Aside from his influences from his brother and father, Swift is has a wide range of musical influences ranging from Aerosmith to Miles Davis to Public Enemy. Naturally, he says that listening to pretty much everything is why he’s introduced so many different styles of music into what he does as a DJ. However, listening to Swift’s work you’re bound to hear much more than different musical genres scratching around; there’s a distinct cinematic flavor given the amount of film clips sampled at any given time. I asked Swift if movies have also had some bearing on his art.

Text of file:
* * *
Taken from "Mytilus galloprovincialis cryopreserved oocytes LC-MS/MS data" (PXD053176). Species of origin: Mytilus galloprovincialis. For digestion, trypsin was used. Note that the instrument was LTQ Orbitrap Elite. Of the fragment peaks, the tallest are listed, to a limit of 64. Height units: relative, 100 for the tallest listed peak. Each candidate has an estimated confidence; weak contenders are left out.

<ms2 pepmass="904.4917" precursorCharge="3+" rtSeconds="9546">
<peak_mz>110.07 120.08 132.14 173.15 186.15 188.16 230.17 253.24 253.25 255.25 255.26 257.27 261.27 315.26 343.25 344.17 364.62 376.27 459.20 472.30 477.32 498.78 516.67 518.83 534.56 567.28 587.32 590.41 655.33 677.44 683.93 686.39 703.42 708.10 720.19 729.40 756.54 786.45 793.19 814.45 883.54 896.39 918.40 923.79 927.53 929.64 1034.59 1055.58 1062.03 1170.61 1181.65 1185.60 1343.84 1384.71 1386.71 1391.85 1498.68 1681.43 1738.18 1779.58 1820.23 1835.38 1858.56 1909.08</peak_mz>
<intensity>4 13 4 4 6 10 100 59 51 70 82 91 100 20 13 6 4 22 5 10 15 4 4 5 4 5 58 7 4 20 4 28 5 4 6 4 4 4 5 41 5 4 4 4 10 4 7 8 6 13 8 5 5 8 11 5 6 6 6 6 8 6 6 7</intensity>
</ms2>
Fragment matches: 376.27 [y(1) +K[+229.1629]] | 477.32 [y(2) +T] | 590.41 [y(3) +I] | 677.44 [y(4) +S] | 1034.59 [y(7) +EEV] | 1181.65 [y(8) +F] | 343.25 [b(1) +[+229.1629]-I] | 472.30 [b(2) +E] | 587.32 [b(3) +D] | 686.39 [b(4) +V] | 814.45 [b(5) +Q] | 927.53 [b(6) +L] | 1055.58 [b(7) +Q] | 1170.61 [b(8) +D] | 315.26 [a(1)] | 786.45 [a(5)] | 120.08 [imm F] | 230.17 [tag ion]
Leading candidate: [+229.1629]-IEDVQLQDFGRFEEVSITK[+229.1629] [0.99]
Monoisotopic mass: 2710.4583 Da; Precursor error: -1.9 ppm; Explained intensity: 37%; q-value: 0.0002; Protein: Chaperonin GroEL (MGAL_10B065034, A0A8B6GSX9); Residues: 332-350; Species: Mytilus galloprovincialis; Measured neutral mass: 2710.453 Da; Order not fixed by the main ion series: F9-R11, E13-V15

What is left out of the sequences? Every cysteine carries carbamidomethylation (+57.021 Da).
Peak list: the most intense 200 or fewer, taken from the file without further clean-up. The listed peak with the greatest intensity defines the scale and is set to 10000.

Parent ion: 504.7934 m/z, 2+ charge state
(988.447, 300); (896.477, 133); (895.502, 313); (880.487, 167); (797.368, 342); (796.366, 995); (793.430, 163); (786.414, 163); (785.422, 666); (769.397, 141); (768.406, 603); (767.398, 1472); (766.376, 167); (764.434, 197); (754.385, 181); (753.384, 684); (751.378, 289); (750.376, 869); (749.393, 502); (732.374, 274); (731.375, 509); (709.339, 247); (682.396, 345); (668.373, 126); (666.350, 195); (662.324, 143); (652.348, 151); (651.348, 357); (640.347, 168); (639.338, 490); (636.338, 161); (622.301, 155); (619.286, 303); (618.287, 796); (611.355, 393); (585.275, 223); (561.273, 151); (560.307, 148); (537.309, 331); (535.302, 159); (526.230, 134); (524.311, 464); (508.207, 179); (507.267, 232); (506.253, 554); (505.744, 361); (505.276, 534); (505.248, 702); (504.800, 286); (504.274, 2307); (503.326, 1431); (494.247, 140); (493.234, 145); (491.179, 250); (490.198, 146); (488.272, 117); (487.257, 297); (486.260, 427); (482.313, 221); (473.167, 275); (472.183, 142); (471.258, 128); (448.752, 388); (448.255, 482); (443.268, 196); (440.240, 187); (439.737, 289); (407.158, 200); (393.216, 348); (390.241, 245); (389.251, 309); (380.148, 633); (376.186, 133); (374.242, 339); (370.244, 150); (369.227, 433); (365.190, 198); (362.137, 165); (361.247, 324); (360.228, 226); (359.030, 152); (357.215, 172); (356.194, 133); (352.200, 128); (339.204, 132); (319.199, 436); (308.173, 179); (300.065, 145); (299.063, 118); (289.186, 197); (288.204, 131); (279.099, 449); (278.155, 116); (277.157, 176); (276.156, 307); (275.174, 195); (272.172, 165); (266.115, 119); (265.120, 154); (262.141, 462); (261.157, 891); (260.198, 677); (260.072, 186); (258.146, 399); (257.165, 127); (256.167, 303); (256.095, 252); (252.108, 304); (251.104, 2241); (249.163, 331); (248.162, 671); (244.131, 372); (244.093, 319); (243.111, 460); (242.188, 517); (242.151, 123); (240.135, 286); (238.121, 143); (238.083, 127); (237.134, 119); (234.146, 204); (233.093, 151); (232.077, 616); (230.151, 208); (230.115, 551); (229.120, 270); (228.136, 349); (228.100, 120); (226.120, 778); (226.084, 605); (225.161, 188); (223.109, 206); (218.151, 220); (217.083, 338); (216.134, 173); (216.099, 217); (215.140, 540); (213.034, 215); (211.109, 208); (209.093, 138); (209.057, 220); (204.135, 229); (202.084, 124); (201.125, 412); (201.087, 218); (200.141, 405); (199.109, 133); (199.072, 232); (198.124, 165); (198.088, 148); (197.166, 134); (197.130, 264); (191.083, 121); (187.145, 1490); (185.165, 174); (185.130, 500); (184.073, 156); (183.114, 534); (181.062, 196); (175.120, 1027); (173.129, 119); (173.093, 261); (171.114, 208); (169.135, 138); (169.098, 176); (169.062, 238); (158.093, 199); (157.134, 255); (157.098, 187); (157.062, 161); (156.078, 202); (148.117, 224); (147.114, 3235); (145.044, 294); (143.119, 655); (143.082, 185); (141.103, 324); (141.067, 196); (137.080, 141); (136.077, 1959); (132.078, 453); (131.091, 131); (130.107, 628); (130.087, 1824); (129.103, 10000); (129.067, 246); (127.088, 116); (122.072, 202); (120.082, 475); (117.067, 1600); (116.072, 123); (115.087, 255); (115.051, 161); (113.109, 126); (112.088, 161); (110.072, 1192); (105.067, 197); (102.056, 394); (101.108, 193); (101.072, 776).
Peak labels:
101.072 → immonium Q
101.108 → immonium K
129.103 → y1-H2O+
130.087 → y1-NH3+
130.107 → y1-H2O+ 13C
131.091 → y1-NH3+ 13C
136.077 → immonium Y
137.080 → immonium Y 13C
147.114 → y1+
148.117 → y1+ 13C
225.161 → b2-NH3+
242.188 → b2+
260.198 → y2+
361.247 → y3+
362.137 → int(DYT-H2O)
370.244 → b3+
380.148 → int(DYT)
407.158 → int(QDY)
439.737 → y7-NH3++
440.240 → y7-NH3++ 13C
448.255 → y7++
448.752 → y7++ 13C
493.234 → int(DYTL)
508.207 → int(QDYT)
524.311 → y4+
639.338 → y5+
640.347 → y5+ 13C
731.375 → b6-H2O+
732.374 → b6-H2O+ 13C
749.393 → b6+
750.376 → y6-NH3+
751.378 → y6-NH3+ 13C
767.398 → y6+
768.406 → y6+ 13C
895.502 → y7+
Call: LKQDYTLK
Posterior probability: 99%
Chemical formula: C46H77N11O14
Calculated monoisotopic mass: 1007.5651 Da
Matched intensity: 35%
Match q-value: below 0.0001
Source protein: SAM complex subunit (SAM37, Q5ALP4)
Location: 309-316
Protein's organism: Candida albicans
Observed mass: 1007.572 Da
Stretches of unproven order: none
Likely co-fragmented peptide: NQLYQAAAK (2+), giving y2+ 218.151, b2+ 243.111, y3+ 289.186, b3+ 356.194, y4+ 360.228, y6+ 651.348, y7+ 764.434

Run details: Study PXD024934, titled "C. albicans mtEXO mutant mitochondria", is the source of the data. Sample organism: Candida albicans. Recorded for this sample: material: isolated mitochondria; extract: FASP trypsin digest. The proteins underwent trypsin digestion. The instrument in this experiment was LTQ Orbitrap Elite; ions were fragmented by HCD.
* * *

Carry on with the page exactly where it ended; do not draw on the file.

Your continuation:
“Oh definitely, that’s a great question,” he says. “There was a movie called There Will Be Blood with Daniel Day-Lewis and the person who produced the score was Jonny Greenwood of Radiohead. If you listen to the score, it’s dark but it has that orchestral, symphonic feel and it’s almost like a new age film of classical music, in my opinion. I remember watching the movie and not just being moved by the scenes or the acting but by the music and how it was used in certain scenes. I would watch the movie while I was working on The Architect and I would actually be inspired to go right back into the studio. I saw that movie 20 times. Sometimes just listening to soundtracks inspires me too, like listening to Psycho. There’s a lot of weird, eerie stuff in there.”